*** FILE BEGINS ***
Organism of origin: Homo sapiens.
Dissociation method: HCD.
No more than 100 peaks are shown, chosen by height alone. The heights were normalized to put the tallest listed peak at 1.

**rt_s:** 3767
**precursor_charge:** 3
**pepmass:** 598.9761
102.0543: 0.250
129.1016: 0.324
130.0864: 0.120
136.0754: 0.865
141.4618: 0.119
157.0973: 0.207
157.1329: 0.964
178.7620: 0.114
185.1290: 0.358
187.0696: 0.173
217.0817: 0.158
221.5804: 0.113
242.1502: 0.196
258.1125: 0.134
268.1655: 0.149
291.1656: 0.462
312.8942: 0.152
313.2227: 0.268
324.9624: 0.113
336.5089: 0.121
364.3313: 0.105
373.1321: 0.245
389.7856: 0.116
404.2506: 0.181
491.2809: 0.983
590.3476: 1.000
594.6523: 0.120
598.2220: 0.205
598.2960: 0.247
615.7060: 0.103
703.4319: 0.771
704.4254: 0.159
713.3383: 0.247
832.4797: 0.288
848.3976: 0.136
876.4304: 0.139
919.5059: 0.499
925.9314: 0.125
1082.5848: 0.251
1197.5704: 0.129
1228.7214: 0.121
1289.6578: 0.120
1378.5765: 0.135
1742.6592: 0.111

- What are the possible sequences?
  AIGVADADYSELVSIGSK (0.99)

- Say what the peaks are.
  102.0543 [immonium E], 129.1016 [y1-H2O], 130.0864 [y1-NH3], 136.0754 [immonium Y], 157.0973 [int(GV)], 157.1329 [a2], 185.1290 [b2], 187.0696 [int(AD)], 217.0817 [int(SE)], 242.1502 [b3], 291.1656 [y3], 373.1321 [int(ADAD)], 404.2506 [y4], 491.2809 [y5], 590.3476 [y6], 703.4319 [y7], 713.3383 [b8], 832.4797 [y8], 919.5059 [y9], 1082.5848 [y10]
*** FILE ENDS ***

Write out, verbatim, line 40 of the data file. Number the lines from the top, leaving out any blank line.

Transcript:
832.4797: 0.288